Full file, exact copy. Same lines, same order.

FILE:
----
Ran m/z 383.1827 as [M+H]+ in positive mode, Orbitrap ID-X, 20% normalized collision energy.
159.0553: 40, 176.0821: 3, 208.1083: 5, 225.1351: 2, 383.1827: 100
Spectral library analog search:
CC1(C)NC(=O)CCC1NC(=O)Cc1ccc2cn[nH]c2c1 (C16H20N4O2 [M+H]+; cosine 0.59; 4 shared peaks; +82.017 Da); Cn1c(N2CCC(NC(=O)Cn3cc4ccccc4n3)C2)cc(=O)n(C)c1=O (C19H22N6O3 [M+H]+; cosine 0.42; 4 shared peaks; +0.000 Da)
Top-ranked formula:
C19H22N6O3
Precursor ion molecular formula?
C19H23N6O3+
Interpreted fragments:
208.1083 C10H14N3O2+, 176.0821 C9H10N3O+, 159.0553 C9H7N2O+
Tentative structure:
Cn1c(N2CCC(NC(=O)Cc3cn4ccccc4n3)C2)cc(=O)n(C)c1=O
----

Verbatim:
Ran m/z 383.1827 as [M+H]+ in positive mode, Orbitrap ID-X, 20% normalized collision energy.
159.0553: 40, 176.0821: 3, 208.1083: 5, 225.1351: 2, 383.1827: 100
Spectral library analog search:
CC1(C)NC(=O)CCC1NC(=O)Cc1ccc2cn[nH]c2c1 (C16H20N4O2 [M+H]+; cosine 0.59; 4 shared peaks; +82.017 Da); Cn1c(N2CCC(NC(=O)Cn3cc4ccccc4n3)C2)cc(=O)n(C)c1=O (C19H22N6O3 [M+H]+; cosine 0.42; 4 shared peaks; +0.000 Da)
Top-ranked formula:
C19H22N6O3
Precursor ion molecular formula?
C19H23N6O3+
Interpreted fragments:
208.1083 C10H14N3O2+, 176.0821 C9H10N3O+, 159.0553 C9H7N2O+
Tentative structure:
Cn1c(N2CCC(NC(=O)Cc3cn4ccccc4n3)C2)cc(=O)n(C)c1=O